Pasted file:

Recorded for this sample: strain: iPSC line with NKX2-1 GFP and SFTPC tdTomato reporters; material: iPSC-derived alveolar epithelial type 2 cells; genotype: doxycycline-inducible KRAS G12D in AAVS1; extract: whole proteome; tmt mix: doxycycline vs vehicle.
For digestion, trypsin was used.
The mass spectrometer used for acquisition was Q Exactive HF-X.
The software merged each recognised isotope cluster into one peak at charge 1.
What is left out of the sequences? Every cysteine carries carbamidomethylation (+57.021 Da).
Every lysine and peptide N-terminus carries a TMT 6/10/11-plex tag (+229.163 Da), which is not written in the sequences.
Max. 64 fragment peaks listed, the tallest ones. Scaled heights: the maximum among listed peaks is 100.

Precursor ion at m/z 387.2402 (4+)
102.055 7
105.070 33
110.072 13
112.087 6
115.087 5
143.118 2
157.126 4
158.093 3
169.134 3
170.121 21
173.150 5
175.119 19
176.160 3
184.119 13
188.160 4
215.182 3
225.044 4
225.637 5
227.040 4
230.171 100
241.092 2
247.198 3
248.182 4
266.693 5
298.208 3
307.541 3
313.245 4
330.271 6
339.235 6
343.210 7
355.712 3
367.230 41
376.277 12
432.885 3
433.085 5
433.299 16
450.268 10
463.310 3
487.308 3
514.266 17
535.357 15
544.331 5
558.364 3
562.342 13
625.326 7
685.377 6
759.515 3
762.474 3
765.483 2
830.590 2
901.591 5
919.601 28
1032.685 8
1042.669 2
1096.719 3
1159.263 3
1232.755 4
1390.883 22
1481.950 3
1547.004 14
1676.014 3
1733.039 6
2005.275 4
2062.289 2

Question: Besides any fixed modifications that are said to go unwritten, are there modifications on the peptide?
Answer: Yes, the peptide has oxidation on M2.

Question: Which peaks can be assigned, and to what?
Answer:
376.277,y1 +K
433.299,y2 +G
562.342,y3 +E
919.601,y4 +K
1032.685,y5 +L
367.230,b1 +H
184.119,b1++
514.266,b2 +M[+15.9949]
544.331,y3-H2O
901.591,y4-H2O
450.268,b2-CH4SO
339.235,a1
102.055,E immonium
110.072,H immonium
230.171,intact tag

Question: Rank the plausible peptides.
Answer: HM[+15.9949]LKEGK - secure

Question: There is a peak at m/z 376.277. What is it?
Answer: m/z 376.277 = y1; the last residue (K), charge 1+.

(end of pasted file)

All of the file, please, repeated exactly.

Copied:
Recorded for this sample: strain: iPSC line with NKX2-1 GFP and SFTPC tdTomato reporters; material: iPSC-derived alveolar epithelial type 2 cells; genotype: doxycycline-inducible KRAS G12D in AAVS1; extract: whole proteome; tmt mix: doxycycline vs vehicle.
For digestion, trypsin was used.
The mass spectrometer used for acquisition was Q Exactive HF-X.
The software merged each recognised isotope cluster into one peak at charge 1.
What is left out of the sequences? Every cysteine carries carbamidomethylation (+57.021 Da).
Every lysine and peptide N-terminus carries a TMT 6/10/11-plex tag (+229.163 Da), which is not written in the sequences.
Max. 64 fragment peaks listed, the tallest ones. Scaled heights: the maximum among listed peaks is 100.

Precursor ion at m/z 387.2402 (4+)
102.055 7
105.070 33
110.072 13
112.087 6
115.087 5
143.118 2
157.126 4
158.093 3
169.134 3
170.121 21
173.150 5
175.119 19
176.160 3
184.119 13
188.160 4
215.182 3
225.044 4
225.637 5
227.040 4
230.171 100
241.092 2
247.198 3
248.182 4
266.693 5
298.208 3
307.541 3
313.245 4
330.271 6
339.235 6
343.210 7
355.712 3
367.230 41
376.277 12
432.885 3
433.085 5
433.299 16
450.268 10
463.310 3
487.308 3
514.266 17
535.357 15
544.331 5
558.364 3
562.342 13
625.326 7
685.377 6
759.515 3
762.474 3
765.483 2
830.590 2
901.591 5
919.601 28
1032.685 8
1042.669 2
1096.719 3
1159.263 3
1232.755 4
1390.883 22
1481.950 3
1547.004 14
1676.014 3
1733.039 6
2005.275 4
2062.289 2

Question: Besides any fixed modifications that are said to go unwritten, are there modifications on the peptide?
Answer: Yes, the peptide has oxidation on M2.

Question: Which peaks can be assigned, and to what?
Answer:
376.277,y1 +K
433.299,y2 +G
562.342,y3 +E
919.601,y4 +K
1032.685,y5 +L
367.230,b1 +H
184.119,b1++
514.266,b2 +M[+15.9949]
544.331,y3-H2O
901.591,y4-H2O
450.268,b2-CH4SO
339.235,a1
102.055,E immonium
110.072,H immonium
230.171,intact tag

Question: Rank the plausible peptides.
Answer: HM[+15.9949]LKEGK - secure

Question: There is a peak at m/z 376.277. What is it?
Answer: m/z 376.277 = y1; the last residue (K), charge 1+.